1917 – Banana Wars, World War I, U.S. invades Mexico

1918 – Banana Wars, World War I, U.S invades Mexico

1919 – Banana Wars, U.S. invades Mexico

1920 – Banana Wars

1921 – Banana Wars

1922 – Banana Wars

1923 – Banana Wars, Posey War

1924 – Banana Wars

1925 – Banana Wars

1926 – Banana Wars

1927 – Banana Wars

1928 – Banana Wars

1930 – Banana Wars

1931 – Banana Wars

1932 – Banana Wars

1933 – Banana Wars

1934 – Banana Wars

1935 – No major war

1936 – No major war

1937 – No major war

1938 – No major war

1939 – No major war

1940 – No major war

1941 – World War II

1942 – World War II

1943 – Wold War II

1944 – World War II

1945 – World War II

1946 – Cold War (U.S. occupies the Philippines and South Korea)

1947 – Cold War (U.S. occupies South Korea, U.S. forces land in Greece to fight Communists)

1948 – Cold War (U.S. forces aid Chinese Nationalist Party against Communists)

1949 – Cold War (U.S. forces aid Chinese Nationalist Party against Communists)

1950 – Korean War, Jayuga Uprising

1951 – Korean War

1952 – Korean War

1953 – Korean War

1954 – Covert War in Guatemala

1955 – Vietnam War

1956 – Vietnam War

1957 – Vietnam War

1958 – Vietnam War

1959 – Vietnam War, Conflict in Haiti

1960 – Vietam War

1961 – Vietnam War

1962 – Vietnam War, Cold War (Cuban Missile Crisis; U.S. marines fight Communists in Thailand)

1963 – Vietnam War

1964 – Vietnam War

1965 – Vietnam War, U.S. occupation of Dominican Republic

1966 – Vietnam War, U.S. occupation of Dominican Republic

1967 – Vietnam War

1968 – Vietnam War

1969 – Vietnam War

1970 – Vietnam War

1971 – Vietnam War

1972 – Vietnam War

1973 – Vietnam War, U.S. aids Israel in Yom Kippur War

1974 – Vietnam War

1975 – Vietnam War

1976 – No major war

1977 – No major war

1978 – No major war

1979 – Cold War (CIA proxy war in Afghanistan)

1980 – Cold War (CIA proxy war in Afghanistan)

1981 – Cold War (CIA proxy war in Afghanistan and Nicaragua), First Gulf of Sidra Incident

1982 – Cold War (CIA proxy war in Afghanistan and Nicaragua), Conflict in Lebanon

1983 – Cold War (Invasion of Grenada, CIA proxy war in Afghanistan and Nicaragua), Conflict in Lebanon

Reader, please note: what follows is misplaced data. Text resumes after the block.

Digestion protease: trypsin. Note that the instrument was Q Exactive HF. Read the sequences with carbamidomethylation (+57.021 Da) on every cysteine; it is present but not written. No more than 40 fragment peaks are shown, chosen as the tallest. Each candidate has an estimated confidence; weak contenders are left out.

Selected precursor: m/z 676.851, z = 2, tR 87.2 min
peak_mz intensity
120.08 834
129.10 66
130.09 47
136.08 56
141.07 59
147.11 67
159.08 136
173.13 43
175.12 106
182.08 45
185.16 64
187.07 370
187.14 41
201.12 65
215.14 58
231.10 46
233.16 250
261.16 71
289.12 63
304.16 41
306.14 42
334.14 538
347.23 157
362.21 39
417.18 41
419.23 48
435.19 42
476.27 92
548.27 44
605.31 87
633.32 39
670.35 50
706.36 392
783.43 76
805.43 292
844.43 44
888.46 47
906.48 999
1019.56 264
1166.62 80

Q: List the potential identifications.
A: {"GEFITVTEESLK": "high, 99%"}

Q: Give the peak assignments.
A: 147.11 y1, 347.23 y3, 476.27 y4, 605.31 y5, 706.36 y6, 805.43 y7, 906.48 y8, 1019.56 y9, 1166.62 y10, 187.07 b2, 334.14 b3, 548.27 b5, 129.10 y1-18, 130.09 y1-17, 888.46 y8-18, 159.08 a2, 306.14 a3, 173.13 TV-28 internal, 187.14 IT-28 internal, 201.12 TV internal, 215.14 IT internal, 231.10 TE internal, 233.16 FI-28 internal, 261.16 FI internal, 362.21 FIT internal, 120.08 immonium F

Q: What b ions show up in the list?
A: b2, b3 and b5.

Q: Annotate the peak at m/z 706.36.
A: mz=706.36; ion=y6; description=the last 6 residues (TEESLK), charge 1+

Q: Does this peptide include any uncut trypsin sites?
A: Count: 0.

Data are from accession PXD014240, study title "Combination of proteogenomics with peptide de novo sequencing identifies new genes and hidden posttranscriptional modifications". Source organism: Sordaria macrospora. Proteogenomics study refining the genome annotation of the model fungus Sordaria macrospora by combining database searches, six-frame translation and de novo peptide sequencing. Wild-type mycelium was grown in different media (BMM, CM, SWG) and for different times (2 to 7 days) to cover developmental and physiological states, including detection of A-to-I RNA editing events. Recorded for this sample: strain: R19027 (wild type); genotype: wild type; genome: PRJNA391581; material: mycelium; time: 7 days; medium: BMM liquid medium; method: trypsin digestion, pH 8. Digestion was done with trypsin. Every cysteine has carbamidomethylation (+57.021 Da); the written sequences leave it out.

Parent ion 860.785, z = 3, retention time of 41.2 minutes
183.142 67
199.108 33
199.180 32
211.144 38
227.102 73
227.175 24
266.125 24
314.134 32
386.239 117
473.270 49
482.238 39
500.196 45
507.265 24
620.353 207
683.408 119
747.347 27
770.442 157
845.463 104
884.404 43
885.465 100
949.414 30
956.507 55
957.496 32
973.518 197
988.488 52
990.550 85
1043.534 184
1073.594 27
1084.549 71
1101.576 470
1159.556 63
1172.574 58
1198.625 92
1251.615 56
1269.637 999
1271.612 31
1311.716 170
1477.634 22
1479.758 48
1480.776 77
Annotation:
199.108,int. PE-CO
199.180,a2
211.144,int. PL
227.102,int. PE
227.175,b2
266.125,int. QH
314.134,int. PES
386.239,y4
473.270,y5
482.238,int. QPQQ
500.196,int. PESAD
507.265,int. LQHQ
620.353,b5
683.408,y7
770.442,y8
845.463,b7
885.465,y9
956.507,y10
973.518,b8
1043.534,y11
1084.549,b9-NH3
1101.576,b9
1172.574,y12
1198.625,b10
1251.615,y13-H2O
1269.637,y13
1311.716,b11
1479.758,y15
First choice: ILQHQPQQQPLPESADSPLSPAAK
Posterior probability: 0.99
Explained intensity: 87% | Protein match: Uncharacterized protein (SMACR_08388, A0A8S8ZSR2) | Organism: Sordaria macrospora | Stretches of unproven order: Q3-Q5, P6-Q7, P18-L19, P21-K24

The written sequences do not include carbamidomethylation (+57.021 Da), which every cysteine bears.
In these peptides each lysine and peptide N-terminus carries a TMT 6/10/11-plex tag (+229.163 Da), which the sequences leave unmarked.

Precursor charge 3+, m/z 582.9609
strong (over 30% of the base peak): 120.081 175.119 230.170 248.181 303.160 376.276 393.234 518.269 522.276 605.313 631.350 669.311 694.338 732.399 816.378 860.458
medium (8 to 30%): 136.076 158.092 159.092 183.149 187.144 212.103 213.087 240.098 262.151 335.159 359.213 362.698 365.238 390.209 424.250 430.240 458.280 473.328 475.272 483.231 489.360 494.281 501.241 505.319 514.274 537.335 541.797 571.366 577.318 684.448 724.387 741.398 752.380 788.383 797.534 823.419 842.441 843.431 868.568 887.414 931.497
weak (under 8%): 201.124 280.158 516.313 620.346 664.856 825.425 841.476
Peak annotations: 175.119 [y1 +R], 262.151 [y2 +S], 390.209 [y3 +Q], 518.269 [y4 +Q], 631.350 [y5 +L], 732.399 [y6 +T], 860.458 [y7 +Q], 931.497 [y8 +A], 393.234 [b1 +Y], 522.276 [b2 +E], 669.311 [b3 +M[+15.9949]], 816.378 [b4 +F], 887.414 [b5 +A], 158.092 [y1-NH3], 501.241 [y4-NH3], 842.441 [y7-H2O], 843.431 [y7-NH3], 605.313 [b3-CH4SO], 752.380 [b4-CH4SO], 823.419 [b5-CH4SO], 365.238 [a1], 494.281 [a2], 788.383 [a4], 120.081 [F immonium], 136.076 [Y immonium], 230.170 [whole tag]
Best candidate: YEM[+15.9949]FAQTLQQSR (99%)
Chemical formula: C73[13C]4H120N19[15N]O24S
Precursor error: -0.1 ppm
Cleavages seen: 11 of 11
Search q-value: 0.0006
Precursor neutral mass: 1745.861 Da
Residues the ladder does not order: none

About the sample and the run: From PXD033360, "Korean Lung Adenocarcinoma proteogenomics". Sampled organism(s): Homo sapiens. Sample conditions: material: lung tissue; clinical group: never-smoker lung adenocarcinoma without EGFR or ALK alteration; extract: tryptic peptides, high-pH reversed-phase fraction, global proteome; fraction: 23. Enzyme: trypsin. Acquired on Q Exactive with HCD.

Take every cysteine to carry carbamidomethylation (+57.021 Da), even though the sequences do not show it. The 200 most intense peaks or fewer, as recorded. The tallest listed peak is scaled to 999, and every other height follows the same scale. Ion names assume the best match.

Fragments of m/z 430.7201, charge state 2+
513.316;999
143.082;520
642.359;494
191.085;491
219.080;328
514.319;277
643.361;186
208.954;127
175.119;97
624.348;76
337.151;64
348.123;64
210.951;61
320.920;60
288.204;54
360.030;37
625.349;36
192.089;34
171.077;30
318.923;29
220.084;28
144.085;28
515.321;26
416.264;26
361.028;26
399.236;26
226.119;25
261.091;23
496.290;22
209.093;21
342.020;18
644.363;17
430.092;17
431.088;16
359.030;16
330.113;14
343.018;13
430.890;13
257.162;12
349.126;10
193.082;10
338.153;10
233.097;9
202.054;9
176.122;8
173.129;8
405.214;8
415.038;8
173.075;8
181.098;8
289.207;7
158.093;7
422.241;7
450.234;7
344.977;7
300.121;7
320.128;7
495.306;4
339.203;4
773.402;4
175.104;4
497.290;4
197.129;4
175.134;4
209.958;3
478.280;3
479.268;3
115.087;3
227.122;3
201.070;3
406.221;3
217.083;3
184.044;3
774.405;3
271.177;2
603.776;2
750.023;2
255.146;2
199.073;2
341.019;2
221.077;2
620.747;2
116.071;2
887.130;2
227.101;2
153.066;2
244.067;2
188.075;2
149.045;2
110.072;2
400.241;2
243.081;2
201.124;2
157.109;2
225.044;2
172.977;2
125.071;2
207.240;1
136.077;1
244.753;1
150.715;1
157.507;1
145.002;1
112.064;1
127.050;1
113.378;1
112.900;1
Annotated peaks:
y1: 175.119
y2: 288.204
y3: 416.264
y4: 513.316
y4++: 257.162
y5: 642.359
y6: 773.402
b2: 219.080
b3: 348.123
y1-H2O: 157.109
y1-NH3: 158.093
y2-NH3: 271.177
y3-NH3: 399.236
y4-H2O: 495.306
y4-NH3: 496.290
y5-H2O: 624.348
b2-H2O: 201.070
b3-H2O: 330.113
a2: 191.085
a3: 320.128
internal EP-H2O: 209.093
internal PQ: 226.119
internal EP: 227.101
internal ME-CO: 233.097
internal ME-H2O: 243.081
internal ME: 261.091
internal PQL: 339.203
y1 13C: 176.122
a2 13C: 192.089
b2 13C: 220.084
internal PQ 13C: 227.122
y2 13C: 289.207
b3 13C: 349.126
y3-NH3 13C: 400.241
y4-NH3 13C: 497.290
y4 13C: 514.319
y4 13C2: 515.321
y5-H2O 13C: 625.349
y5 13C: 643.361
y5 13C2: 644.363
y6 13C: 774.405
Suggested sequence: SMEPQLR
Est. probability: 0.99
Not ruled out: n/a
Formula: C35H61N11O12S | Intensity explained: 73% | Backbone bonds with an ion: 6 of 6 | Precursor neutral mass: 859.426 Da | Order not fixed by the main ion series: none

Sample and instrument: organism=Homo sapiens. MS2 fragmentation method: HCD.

1984 – Cold War (CIA proxy war in Afghanistan and Nicaragua), Conflict in Persian Gulf

1985 – Cold War (CIA proxy war in Afghanistan and Nicaragua)

1986 – Cold War (CIA proxy war in Afghanistan and Nicaragua)

1987 – Conflict in Persian Gulf

1988 – Conflict in Persian Gulf, U.S. occupation of Panama

1989 – Second Gulf of Sidra Incident, U.S. occupation of Panama, Conflict in Philippines

1990 – First Gulf War, U.S. occupation of Panama

1991 – First Gulf War

1992 – Conflict in Iraq

1993 – Conflict in Iraq

1994 – Conflict in Iraq, U.S. invades Haiti

1995 – Conflict in Iraq, U.S. invades Haiti, NATO bombing of Bosnia and Herzegovina

1996 – Conflict in Iraq

1997 – No major war

1998 – Bombing of Iraq, Missile strikes against Afghanistan and Sudan

1999 – Kosovo War

2000 – No major war

2001 – War on Terror in Afghanistan

2002 – War on Terror in Afghanistan and Yemen

2003 – War on Terror in Afghanistan, and Iraq

2004 – War on Terror in Afghanistan, Iraq, Pakistan, and Yemen

2005 – War on Terror in Afghanistan, Iraq, Pakistan, and Yemen

2006 – War on Terror in Afghanistan, Iraq, Pakistan, and Yemen

2007 – War on Terror in Afghanistan, Iraq, Pakistan, Somalia, and Yemen

2008 – War on Terror in Afghanistan, Iraq, Pakistan, and Yemen

2009 – War on Terror in Afghanistan, Iraq, Pakistan, and Yemen

2010 – War on Terror in Afghanistan, Iraq, Pakistan, and Yemen

2011 – War on Terror in Afghanistan, Iraq, Pakistan, Somalia, and Yemen; Conflict in Libya (Libyan Civil War)

President Barack Obama repeated the now infamous words of George W. Bush, declaring: “We are at war…”  Yes, and we have been, ever since 1776.

Danios was the Brass Crescent Award Honorary Mention for Best Writer in 2010 and the Brass Crescent Award Winner for Best Writer in 2011.  

Update I:

It goes without saying that I am not arguing that all of America’s wars listed above were wars of aggression and therefore unjustified–but arguably the vast majority of them were.

Update II:

To put this into greater perspective, Iran has not invaded a country since 1795, which was 216 years ago. (h/t LW’s Ilisha)

Footnotes:

[1] Zinn, Howard. A People’s History of the United States, p.297

[2] Steuter, Erin. At War with Metaphor, p.43

[3] Chomsky, Noam. Deterring Democracy, p.34

[4] Mraz, John. Looking for Mexico, p.60

[5] Ching, Erik. Reframing Latin America, p.228

[6] Ibid.